Mongolians commonly store water, milk and food in plastic containers that once held hazardous chemicals.

Otgonbayar’s desire to stop using non-food safe containers stems from personal experience: His brother-in-law died of stomach cancer in 2008. “He was a driver and used plastic containers of motor oil after cleaning them thoroughly inside and out,” Otgonbayar says. “I think his suffering from stomach cancer was caused by the harm of plastic containers.”

Until recently, Mongolia lacked an organized way to dispose of hazardous waste. In 2018, the Ministry of Nature, Environment and Tourism began issuing licenses for the collection, storage, transportation, recycling and disposal of hazardous materials, including plastic containers.

There are now 14 entities operating nationwide to recycle hazardous materials, two of which are recycling plants that handle hazardous plastic containers, says Oyun Adiya, an expert at the ministry’s Environment and Natural Resources Management Department. The government hopes to increase recycling capacity in the coming years, with a goal to reduce the amount of hazardous waste dumped into the environment by 40% by 2030.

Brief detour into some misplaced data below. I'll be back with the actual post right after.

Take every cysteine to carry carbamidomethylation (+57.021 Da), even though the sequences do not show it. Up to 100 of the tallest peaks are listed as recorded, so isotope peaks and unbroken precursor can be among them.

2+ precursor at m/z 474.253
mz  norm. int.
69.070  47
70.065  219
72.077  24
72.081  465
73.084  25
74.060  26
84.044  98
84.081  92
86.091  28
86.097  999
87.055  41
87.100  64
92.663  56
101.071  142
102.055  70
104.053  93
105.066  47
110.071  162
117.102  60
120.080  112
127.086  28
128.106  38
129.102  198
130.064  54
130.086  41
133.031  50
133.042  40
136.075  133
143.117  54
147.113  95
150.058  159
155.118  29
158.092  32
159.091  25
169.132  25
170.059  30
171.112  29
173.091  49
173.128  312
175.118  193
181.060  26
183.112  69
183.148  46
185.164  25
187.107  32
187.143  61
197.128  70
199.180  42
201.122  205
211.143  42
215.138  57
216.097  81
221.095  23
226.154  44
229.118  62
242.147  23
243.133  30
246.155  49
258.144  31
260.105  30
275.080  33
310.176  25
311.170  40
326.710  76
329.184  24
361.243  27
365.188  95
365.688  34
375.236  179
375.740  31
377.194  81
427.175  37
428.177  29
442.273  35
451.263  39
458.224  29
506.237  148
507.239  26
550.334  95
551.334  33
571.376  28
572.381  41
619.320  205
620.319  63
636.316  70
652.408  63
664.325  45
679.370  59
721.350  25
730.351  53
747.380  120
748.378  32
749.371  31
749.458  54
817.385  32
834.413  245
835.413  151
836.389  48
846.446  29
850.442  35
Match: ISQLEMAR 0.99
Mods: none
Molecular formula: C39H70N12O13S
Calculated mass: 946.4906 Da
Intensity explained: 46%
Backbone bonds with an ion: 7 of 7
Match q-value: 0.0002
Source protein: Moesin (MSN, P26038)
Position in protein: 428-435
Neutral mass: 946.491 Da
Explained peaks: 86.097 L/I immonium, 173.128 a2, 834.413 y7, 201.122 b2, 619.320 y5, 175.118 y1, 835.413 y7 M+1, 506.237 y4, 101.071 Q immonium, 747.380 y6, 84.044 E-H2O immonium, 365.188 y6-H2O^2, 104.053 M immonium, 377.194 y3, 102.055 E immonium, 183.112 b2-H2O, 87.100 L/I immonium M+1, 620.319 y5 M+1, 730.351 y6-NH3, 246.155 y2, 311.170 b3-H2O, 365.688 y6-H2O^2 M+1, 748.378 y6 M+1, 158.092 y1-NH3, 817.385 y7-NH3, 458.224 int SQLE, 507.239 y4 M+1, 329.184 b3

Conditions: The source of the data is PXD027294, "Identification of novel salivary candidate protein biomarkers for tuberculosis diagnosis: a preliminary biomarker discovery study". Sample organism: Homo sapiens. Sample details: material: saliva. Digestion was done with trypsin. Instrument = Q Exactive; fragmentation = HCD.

But even now, the recycling plants that handle hazardous plastic containers are not operating at full capacity. Darambazar Batdorj, the head of one of the plants, says his facility is operating at only 50% capacity and is running out of material to recycle, because companies have not been delivering their waste to them. The Ministry of Nature, Environment and Tourism requires companies to send hazardous plastic containers to the recycling plants, but they must pay a fee to do so. To avoid this added cost, many companies end up giving or selling them to the public.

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Odonchimeg Batsukh, GPJ Mongolia

Otgonbayar Ivanov admires his handiwork.

The containers are light, durable, easily available and inexpensive, making them attractive to Mongolians who aren’t aware of the health risks.

“Our citizens keep accepting plastic containers,” Unursaikhan says, “because they do not know about their harm and impact very well.”